International Nuclear Information System (INIS)

    The ITER reference breeding blanket design is water-cooled and is characterised by the use of the neutronic multiplier and breeder materials in the form of pebbles. Besides the achievement, with margin, of the tritium breeding ratio (TBR) minimum requirement, it exhibits an internal layout allowing it to withstand properly electromagnetic loads during plasma disruption and vertical displacement events, and pressure loads in case of rupture of an internal cooling channel (i.e. in-box LOCA). During the first part of 1998, the design has been optimised improving the performance in terms of TBR, enlarging the design margins with respect to the dimensioning loads and investigating in detail the global behaviour of the system during normal and off-normal conditions. (orig.)

  13. Opportunities for animal breeding to meet the challenges of the future

    Directory of Open Access Journals (Sweden)

    Johannes A.M. van Arendonk

    2011-09-01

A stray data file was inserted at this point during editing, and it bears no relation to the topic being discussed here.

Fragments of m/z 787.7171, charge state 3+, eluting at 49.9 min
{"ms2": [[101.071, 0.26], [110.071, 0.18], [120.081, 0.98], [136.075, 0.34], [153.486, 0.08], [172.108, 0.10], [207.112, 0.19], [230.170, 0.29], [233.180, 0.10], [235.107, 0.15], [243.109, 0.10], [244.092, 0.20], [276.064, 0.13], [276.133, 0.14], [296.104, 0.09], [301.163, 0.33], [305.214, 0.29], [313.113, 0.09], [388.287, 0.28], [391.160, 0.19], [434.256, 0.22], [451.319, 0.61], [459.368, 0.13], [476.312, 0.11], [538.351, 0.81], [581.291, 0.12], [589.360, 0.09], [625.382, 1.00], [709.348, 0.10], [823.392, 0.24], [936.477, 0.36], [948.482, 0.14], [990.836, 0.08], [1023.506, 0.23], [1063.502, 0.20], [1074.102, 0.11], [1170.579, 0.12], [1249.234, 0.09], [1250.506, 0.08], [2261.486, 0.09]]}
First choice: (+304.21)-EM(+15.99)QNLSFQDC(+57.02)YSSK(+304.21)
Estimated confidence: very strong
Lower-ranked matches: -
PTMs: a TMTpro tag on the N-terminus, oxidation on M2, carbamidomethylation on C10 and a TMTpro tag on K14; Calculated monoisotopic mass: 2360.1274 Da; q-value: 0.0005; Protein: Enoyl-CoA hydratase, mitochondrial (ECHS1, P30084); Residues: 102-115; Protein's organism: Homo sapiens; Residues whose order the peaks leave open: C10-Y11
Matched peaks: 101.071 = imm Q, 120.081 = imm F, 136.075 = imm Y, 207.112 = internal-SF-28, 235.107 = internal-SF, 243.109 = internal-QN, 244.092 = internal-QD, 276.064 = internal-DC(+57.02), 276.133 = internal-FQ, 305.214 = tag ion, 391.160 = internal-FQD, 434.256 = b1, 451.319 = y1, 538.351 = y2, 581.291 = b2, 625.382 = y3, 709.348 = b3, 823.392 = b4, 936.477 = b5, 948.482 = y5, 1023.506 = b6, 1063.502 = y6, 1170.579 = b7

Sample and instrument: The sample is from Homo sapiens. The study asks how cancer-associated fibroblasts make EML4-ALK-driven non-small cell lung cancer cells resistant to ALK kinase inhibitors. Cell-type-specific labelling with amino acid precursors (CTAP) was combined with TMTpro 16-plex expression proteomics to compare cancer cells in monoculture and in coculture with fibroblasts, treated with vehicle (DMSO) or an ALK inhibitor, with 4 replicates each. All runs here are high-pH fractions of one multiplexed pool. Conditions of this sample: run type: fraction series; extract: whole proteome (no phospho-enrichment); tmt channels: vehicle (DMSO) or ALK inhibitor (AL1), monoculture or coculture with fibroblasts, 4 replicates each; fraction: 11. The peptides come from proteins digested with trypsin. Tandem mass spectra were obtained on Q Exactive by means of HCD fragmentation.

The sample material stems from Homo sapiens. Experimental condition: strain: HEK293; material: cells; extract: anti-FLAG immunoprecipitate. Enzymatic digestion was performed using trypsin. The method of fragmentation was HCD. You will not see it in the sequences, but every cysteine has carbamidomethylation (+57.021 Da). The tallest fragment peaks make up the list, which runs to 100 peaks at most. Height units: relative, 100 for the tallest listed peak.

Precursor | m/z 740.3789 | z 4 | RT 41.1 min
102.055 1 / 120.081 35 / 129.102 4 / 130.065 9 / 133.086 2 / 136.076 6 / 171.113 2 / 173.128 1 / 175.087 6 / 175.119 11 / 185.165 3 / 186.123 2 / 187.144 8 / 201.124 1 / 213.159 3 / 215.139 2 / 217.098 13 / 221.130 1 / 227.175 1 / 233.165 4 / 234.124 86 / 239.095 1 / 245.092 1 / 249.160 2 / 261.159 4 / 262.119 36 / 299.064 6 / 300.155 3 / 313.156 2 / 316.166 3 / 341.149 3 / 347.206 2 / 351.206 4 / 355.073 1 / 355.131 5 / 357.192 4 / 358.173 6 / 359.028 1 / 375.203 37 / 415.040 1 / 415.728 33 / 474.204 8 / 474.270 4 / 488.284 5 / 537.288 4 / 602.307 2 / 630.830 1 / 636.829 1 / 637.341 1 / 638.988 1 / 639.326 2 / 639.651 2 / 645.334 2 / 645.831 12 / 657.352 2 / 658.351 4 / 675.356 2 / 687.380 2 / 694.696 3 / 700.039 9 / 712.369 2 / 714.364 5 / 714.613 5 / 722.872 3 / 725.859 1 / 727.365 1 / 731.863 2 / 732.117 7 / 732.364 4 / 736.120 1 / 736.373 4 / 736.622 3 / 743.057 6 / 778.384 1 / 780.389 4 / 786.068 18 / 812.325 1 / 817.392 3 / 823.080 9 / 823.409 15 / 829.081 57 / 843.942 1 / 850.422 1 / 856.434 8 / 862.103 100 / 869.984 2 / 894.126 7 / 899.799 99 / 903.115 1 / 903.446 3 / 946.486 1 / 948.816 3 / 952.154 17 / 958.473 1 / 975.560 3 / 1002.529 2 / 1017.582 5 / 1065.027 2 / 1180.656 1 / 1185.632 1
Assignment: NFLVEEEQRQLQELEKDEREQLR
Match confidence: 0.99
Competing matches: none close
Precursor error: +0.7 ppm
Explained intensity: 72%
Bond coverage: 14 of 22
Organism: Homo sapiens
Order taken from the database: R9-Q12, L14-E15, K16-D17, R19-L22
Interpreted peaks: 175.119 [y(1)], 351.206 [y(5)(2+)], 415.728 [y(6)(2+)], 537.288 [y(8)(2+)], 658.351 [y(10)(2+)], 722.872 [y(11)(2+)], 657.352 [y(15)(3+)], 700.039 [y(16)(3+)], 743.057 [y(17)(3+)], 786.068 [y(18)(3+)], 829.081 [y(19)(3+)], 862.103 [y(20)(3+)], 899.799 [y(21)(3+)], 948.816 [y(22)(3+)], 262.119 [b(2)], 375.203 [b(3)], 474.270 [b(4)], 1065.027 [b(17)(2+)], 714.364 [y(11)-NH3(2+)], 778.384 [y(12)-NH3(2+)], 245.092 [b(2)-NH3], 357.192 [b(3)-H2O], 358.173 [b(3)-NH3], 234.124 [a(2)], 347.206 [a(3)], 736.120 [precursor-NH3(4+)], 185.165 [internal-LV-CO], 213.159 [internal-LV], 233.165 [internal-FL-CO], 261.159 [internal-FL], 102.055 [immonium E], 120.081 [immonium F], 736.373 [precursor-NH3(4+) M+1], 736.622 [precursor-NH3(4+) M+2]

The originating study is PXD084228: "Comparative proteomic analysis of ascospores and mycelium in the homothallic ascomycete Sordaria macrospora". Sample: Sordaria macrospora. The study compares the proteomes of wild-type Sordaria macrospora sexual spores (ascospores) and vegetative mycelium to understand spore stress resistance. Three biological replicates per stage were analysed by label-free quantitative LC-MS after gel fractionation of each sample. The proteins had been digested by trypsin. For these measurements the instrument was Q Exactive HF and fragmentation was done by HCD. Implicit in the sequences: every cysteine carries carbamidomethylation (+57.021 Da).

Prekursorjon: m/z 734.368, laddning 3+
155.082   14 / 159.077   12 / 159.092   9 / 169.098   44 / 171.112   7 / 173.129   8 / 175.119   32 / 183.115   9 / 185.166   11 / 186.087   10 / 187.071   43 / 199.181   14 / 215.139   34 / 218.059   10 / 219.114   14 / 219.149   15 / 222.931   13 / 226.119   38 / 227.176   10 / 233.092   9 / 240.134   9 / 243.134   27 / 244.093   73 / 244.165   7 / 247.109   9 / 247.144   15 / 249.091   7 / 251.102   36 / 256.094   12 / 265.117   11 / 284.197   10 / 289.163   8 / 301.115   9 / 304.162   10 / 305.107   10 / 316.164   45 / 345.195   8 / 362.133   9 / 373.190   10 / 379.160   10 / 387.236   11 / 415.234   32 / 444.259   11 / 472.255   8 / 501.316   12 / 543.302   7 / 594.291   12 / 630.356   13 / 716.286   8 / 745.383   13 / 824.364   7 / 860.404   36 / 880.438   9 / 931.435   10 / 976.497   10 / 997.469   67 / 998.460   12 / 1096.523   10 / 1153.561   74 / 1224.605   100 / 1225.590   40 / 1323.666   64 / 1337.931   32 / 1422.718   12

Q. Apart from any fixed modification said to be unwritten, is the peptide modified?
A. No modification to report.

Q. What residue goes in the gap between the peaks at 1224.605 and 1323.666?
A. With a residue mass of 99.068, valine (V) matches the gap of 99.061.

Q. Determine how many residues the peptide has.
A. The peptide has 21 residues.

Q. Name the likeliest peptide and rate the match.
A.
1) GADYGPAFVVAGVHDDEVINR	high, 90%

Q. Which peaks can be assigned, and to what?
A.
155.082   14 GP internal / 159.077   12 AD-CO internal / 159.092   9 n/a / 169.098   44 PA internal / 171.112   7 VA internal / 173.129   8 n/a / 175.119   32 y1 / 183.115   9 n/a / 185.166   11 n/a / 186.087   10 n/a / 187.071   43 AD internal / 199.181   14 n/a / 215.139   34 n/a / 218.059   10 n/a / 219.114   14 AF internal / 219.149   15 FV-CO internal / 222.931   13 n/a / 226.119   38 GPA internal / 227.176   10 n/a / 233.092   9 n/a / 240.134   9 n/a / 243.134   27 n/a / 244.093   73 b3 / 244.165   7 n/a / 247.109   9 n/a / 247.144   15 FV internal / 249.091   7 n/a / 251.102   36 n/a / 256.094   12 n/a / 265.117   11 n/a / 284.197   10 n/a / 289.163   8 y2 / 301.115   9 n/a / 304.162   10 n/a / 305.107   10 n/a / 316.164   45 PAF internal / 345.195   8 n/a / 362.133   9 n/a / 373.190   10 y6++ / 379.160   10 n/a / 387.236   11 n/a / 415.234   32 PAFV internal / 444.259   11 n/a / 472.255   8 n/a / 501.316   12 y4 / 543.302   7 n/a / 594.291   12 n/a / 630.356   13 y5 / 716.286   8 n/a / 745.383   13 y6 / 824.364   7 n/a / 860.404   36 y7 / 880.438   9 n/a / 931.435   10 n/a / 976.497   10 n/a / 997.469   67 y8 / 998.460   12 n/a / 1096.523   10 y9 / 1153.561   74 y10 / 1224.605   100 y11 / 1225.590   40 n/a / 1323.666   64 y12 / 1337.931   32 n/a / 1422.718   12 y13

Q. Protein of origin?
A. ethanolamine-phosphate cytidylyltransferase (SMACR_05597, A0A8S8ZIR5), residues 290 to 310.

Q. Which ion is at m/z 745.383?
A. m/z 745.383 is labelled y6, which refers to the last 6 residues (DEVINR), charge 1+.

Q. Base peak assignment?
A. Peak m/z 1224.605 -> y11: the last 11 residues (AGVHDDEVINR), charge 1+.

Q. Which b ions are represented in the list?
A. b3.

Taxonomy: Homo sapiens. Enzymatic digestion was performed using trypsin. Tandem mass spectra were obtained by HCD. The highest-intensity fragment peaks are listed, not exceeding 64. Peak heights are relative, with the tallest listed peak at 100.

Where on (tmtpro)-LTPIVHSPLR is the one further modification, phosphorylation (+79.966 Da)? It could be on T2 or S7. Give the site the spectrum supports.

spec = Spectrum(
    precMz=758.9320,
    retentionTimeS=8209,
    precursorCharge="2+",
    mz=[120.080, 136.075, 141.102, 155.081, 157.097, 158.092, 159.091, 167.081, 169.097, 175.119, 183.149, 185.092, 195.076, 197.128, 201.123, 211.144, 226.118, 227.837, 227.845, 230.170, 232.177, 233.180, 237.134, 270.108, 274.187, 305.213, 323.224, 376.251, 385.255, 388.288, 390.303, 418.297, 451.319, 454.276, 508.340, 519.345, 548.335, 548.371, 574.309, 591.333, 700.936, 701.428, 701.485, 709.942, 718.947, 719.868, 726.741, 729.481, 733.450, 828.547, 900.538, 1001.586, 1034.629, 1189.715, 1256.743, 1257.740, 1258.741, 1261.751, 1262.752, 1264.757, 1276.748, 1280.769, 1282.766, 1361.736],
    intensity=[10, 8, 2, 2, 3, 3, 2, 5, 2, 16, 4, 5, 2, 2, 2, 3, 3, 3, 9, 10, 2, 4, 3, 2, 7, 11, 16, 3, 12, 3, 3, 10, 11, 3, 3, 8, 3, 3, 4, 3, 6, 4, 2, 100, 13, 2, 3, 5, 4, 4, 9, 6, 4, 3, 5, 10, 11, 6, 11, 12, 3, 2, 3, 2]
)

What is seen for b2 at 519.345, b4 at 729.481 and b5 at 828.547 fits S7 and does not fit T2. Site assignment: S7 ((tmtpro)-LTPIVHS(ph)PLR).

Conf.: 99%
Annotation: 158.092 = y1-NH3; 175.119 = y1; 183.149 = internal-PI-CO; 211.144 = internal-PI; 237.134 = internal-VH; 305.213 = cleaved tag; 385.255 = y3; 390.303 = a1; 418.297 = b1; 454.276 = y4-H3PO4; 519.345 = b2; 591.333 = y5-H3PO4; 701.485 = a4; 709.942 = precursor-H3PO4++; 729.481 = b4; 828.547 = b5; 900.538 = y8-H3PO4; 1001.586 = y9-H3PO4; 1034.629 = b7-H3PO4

Full Text Available The challenges for the next 50 years are to increase the productivity of major livestock species to address the food needs of the world, while at the same time minimizing the environmental impact and the loss in genetic diversity. This paper describes on a number of contributions of animal breeding to meet these challenges of the future. First it is discussed how to incorporate environmental impact in the breeding objective, i.e. the goal of an animal breeding program. Over the last two decades, breeding in poultry, pigs and dairy cattle has not only resulted in increased productivity but also in decreased emission of greenhouse gases per ton of animal product. Opportunities are discussed to further reduce the impact on the environment. Subsequent sections describe the impact of genomics, social interactions, and product quality on animal breeding programs. The final section deals with opportunities to use animal breeding in developing countries. The completion of genome sequences has generated the tools for whole-genome selection programs for a wide spectrum of traits which are now being applied in practise. Furthermore, research is increasing our understanding of the underlying biology of important traits such as animal welfare. Developments in the area of quantitative genetics and in recording of phenotypes are required to fully exploit the wealth of genomic information. For the developed world, new tools and techniques are now being implemented to increase the genetic gain from breeding programs. These techniques, however, also offer opportunities to better characterize and use indigenous breeds in developing countries. Through international collaboration in training, research and implementation, animal breeding can help in meeting the challenges for the next 50 years.